The frame is smooth, certainly, and it is even more impressive when you consider that the seat post, handle bars, and wheels are not high-end, not noted for being compliant, so the frame has to be where the majority of this compliance is coming from. The frame has a nice “give” which you really notice when you run into a slight dip which “G’s” out your weight. But otherwise the frame does not give me the sensation that it is “whippy” or flexy at all. The fork has very stable steering precision, and does not give you an overly harsh ride.
The components are serviceable here, but there were a couple of hiccups. The 9 speed drive train had a propensity to get fouled at times which caused “skipping” in the higher end of the cassette’s range. The chain rings sometimes don’t release the chain properly which resulted in a bit of chain suck at one point when the wet, gritty gravel was coated over the drive train. It’s pretty much par for the course here. The parts spec on the RADAR Expert is not the sort of spec which lends itself to more trouble free riding in severe conditions. That said, with a bit of knowledge and skill on the rider’s part, one can effectively overcome many of the characteristics that the spec has on this bike. Of course, upgrading the bike is always an option down the road. The big question there would be, “Is this frame and fork worth it?”
While the wheel standards and steer tube dimension here could almost said to be “old school”, I feel that the frame and fork are worth it to consider upgrades from the standpoint of the ride alone. Added into this would be the versatility of this bike, so in my mind, if a long term goal would be to eventually make some upgrades to the RADAR Expert’s parts, I think that is a very reasonable goal. I don’t mean to make it sound as if the component spec is not up to par here. That isn’t the case at all. In fact, there are some pretty outstanding parts on the RADAR Expert.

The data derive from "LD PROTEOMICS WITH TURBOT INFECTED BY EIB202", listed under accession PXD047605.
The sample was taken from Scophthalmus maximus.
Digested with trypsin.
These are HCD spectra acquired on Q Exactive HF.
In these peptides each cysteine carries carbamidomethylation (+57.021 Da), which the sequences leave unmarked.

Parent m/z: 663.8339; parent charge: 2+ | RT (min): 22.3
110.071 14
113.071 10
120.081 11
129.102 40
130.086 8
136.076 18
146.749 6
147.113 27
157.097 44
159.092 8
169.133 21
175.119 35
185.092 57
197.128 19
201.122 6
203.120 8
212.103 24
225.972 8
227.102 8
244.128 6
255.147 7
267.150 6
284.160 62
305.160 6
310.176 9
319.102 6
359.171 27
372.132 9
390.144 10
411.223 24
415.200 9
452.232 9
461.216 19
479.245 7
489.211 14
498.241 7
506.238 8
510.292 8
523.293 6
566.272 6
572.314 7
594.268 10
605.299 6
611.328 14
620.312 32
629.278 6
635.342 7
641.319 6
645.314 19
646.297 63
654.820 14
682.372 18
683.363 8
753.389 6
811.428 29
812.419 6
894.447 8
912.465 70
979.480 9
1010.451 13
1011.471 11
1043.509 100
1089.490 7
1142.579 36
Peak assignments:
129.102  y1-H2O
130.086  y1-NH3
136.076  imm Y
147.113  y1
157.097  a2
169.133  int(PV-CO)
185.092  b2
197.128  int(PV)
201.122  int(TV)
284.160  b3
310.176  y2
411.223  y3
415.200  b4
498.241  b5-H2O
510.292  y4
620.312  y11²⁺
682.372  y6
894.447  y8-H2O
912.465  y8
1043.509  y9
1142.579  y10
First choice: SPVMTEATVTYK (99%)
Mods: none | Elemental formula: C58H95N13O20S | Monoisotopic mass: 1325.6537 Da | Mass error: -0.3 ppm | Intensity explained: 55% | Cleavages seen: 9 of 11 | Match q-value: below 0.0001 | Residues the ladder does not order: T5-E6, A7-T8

Look for a report on what can be done with a simple tire swap to the RADAR Expert in our “At The Finish” post next time.
One of the stand out parts for me was the TRP HyRd brakes. After they got bedded in, they worked with more power and ease of use than any mechanical brake that might normally be spec’ed at this price range. While not in the same league as a fully hydraulic brake, they are close. Also, the Oval branded handle bar was nice. It has a flattened top section, good for when you want a more comfortable hand grip while cruising upright. The flare and sweep weren’t obnoxious, but it was there. The only thing I wished for was a bit more length in the extensions. The WTB bits were spot on also. The saddle happens to agree with me, and the Riddler tires, while not tubeless ready versions, are really good at gravel. pavement, and drier single track. Just what the RADAR is all about. Finally, while the Sora level shift/brake levers are not as precise as their upper end siblings, the hood shape and lever shape is now on the same page as those nicer groups. That was nice to see at a 9 speed group level.
So Far…. The Breezer RADAR Expert is a bike built for adventure and exploration. The steel frame is up for the task and the spec, while not spectacular, is decent and should provide good service and a low cost of maintenance. The TRP HyRd brakes, 9 speed mtb drive train matched with Shimano Sora shifters, and tubeless ready rims are highlights in the value department. The RADAR Expert smooths gravel well, and it rides lighter than it feels when you heft it. Single track is on the menu here as well, as long as it isn’t too radical. It is a rigid bike, after all. The versatility of this bike is a highlight as is the ride quality. Look for our “At The Finish” post coming in a few weeks.
Note: Breezer Bikes sent the RADAR Expert over at no charge for test/review. We are not being bribed, nor paid for this review and we will strive to give our honest thoughts and opinions throughout.